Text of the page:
You know when you have big gaps in fences, intended for people to go through? Traditionally those are filled with gates. Call me crazy, but that seems a useful idea.
So, over the last couple of days I built gates for the chicken run; a small one for people to go through, and a big double gate for vehicle access.
Here’s the small gate, after being built:
Wondering about the bit at the bottom? Here’s the gate installed, so you can see why; it’s to allow for the bottom board of the fence when mounting the hinges:
The view from inside the run:
Next up, the big gate. Here’s one side assembled, but not yet mounted:
And both sides installed:
From another angle:
And from inside:
Next up: installing the fencing wire!
Back to work on the chicken run, after the festivities of the weekend (and thanks for all the kind words about the coop).
Yesterday I installed one of the posts and horizontal beams for the small gate west of the coop:
Then today I did the couple of posts and beams on the other side of the gate:
And added a sill below both gate openings; the small gate as above, and the big gate:
We’re having record heat this week, with highs over 100°F (38°C)… what better time to work outside on the new chicken run?!
My latest toy is very useful to dig the 2′ deep fence post holes — an earth auger:
Digging the holes:
Posts temporarily placed in the holes:
Starting to install them properly:
The east fence frame, with space for a large double gate on the left, big enough to drive through:
The north fence frame:
Reverse angle; the poles leaning inside the run will go into holes in the center, supporting beams and a bird netting cover:
To be continued….
I just got back from another trip to Home Depot (the 7th for this project), to get some more supplies for the new chicken run. Wire fencing, posts, nails, gate hardware, etc.
My first attempt at a custom chicken feeder didn’t work so well — the feed tended to not make it far enough past the 90° elbow to reach the holes where the chicks eat.
So I modified it to use a 45° connector instead (which Jenn kindly picked up on the way home from work). I didn’t want it quite that steep, so I joined the parts with some duct tape:
The new angle works much better; the food freely flows down to fill the tube, but doesn’t overflow:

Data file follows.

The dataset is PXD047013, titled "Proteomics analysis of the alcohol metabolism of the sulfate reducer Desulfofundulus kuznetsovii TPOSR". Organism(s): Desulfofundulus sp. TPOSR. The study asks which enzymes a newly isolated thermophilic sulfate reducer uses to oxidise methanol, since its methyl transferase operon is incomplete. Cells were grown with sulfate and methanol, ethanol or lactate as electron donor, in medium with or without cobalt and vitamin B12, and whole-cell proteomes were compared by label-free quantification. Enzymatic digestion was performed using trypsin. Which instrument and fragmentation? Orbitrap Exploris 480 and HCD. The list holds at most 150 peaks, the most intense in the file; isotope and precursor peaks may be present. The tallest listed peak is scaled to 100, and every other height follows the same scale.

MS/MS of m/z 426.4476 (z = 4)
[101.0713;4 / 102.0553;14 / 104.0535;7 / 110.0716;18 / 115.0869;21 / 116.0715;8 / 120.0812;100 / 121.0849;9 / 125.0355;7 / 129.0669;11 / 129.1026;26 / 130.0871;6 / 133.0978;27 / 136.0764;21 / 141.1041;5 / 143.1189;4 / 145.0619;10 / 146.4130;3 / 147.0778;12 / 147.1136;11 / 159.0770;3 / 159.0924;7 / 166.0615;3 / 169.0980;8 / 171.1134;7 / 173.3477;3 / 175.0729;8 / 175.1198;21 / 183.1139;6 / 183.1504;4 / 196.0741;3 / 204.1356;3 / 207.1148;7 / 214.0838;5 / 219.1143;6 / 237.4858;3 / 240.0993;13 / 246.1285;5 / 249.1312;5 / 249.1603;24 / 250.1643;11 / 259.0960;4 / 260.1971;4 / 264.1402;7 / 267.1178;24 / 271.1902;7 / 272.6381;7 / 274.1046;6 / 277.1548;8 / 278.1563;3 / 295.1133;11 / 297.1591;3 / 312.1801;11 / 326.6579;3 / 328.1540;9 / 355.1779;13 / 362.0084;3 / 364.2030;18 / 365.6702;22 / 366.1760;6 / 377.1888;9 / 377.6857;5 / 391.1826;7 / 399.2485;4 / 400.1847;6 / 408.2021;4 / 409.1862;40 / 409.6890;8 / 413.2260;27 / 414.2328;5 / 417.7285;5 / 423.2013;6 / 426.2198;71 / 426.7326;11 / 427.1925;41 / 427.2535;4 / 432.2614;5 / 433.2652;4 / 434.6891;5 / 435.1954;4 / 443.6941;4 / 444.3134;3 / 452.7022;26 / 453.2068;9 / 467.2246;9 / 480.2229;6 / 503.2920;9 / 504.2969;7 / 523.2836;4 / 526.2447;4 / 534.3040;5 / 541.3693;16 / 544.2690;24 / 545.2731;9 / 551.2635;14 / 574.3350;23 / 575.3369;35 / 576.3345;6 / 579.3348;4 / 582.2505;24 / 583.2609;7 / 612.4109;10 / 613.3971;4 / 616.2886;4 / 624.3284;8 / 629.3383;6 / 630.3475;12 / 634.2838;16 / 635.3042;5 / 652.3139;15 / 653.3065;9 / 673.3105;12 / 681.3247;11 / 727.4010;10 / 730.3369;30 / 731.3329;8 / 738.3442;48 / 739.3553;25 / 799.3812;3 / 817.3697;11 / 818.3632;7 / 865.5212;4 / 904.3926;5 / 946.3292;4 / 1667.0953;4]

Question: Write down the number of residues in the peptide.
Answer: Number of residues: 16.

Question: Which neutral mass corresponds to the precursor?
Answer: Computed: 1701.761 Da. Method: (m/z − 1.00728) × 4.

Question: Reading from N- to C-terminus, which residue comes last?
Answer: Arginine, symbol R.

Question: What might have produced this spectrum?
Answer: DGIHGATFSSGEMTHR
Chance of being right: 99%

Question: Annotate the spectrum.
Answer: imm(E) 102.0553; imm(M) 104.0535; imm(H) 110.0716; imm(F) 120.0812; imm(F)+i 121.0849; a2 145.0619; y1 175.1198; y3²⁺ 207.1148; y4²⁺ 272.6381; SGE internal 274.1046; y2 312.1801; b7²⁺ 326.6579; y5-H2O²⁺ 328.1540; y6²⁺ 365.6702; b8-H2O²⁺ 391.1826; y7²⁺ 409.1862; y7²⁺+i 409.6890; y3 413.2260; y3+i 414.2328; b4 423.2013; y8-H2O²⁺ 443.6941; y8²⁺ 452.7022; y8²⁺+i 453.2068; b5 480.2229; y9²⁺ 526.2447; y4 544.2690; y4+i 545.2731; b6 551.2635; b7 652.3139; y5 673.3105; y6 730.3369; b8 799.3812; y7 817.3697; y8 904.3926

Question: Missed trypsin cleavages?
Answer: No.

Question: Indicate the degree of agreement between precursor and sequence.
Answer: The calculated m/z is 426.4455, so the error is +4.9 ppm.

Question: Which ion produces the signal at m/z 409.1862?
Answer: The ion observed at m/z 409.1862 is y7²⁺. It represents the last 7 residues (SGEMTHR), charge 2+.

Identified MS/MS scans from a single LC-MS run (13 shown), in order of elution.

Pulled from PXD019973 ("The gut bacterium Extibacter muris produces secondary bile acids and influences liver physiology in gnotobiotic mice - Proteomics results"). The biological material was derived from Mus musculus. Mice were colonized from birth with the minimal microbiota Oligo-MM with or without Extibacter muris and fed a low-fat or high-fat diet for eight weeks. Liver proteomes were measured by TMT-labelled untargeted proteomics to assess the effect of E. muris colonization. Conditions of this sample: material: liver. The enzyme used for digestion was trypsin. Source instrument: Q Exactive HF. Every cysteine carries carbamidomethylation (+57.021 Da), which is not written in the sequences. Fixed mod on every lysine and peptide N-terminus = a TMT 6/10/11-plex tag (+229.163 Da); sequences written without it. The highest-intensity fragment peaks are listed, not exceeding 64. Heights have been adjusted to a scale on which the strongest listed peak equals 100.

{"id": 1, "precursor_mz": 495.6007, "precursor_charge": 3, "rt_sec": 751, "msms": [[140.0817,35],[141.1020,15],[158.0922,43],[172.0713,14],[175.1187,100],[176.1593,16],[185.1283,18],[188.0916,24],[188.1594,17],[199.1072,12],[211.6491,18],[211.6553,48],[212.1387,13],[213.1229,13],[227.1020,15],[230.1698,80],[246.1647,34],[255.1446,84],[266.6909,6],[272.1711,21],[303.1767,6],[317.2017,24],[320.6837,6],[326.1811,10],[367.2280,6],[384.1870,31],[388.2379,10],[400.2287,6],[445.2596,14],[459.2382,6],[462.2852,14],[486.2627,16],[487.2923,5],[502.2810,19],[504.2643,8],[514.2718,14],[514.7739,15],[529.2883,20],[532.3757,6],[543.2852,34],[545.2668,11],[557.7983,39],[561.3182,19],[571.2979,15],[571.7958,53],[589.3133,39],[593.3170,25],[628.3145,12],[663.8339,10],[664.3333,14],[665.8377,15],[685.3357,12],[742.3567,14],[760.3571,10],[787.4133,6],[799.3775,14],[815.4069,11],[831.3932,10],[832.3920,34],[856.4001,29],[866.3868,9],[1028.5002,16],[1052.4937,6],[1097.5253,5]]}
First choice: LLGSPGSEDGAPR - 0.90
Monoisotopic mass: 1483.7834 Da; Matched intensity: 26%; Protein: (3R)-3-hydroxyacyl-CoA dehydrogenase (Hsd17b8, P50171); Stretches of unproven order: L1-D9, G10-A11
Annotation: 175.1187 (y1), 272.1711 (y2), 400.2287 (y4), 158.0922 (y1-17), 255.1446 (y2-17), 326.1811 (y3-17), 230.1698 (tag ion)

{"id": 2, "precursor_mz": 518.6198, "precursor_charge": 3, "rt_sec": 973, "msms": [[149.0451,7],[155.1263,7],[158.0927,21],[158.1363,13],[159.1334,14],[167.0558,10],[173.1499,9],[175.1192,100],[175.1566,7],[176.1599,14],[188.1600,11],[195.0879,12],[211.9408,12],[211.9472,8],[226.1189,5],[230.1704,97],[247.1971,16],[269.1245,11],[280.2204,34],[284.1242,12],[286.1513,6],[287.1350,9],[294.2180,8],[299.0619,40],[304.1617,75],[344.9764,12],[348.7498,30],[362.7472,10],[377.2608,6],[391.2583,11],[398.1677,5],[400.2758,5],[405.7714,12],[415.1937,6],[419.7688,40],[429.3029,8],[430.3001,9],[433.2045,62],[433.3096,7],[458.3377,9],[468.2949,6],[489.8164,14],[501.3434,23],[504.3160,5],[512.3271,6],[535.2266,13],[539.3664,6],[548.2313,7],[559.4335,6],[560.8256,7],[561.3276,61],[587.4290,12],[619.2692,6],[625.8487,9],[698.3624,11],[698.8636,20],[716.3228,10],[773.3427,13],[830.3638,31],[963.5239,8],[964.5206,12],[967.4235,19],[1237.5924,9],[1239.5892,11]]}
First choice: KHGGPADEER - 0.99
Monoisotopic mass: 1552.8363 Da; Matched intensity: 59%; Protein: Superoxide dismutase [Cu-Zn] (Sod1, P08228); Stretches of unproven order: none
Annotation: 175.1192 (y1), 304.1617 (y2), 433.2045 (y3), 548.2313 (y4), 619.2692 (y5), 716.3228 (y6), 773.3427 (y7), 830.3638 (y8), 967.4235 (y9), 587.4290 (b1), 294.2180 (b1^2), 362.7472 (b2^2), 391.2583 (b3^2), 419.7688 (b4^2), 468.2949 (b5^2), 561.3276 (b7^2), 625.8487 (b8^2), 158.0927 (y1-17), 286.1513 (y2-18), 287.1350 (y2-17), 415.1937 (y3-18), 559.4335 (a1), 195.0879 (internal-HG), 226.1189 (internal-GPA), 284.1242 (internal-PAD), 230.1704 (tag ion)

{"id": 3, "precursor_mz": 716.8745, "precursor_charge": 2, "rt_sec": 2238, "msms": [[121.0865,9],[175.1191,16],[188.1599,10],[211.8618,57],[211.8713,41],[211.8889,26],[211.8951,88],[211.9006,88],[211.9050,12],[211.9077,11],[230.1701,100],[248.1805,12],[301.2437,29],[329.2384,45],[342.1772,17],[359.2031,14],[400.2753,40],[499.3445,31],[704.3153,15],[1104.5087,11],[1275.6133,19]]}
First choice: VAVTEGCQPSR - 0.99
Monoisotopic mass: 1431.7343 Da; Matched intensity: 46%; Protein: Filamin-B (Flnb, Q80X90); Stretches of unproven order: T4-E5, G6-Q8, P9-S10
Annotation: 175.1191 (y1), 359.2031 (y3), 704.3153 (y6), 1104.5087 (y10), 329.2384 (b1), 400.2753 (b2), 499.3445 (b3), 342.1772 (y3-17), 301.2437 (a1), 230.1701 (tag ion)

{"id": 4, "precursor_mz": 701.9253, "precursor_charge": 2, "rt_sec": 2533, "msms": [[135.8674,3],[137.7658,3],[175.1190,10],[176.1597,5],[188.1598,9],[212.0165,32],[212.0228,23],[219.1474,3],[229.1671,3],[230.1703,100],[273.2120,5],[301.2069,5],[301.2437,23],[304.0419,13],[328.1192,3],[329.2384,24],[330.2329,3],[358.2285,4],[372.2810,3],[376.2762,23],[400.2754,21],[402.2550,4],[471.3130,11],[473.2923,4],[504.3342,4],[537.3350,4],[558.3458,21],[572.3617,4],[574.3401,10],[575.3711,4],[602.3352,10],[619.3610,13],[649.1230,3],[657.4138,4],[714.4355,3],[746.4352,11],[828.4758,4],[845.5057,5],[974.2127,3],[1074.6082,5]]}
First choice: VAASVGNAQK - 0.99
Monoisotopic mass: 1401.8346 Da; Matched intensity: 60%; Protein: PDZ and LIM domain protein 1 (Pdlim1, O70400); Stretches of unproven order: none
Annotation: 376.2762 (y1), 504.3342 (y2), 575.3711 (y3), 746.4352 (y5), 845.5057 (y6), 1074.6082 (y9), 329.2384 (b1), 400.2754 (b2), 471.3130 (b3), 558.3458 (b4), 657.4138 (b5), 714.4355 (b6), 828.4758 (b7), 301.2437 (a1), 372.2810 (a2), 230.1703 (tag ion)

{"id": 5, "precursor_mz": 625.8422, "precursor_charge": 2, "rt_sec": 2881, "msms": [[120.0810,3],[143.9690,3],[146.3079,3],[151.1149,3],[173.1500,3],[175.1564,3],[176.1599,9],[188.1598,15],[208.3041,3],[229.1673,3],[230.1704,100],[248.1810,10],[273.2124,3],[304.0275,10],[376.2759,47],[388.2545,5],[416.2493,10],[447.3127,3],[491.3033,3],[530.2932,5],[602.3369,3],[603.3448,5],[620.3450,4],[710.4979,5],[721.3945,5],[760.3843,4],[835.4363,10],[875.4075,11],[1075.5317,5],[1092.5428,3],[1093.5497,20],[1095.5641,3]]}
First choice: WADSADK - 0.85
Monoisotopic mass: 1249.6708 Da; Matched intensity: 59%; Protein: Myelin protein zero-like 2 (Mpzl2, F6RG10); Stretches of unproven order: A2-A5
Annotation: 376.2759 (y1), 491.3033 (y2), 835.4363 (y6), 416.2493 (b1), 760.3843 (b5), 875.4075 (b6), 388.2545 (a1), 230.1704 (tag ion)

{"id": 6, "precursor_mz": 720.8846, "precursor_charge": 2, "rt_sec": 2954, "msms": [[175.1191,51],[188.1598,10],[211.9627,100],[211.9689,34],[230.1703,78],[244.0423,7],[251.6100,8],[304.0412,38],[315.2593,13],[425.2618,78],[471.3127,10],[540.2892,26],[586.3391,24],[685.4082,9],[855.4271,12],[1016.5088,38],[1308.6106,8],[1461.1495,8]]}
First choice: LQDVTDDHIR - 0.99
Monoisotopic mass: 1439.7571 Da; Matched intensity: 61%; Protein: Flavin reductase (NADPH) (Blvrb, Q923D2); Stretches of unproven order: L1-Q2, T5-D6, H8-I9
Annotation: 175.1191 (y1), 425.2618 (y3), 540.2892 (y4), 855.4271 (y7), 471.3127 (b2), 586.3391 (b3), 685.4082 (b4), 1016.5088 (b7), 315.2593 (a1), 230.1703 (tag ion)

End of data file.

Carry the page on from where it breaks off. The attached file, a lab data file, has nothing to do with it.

Having four hole heights means chickens of all sizes can reach the food without a platform, too.
Hopefully this will work reliably; time will tell.
Yesterday Jenn planted the chicken coop’s window boxes, with oregano, catnip, and spearmint — plants that help to deter pests from the coop:
Meanwhile I added second pulleys and ropes to the windows, to hold them open more securely, and replaced hook-and-eye latches with slide bolts:
I also added bolts on the vent doors, and added weather stripping:
Oh, and I recently replaced the temporary latch on the center door with a proper latch, and a bolt to join the two parts of the door. A cord goes through a hole in the frame so the latch can be opened from inside the coop:
One project for the chicken coop that I deferred until after they had moved in was a custom feeder and waterer for them.
I made them out of 2″ PVC piping, and other bits. Firstly I drilled and filed holes in one piece of pipe, for the feeder:
I then assembled other pipe bits for both:
Here’s the waterer, in two pieces (so it could be inserted through the center wall hardware cloth). It uses drinker cups that dispense water when the chickens nudge the yellow tab:
Building a stand for both dispeners:
Both installed. The height is set for adult chickens, so I added a temporary platform so the chicks would be able to reach them:
Closeup of the feeder; I hope it works properly — I have a concern that the feed might not make it down the tube all that well, but we’ll see:
The waterer cups:
The feed and water bottles (only partially filled for now, just in case):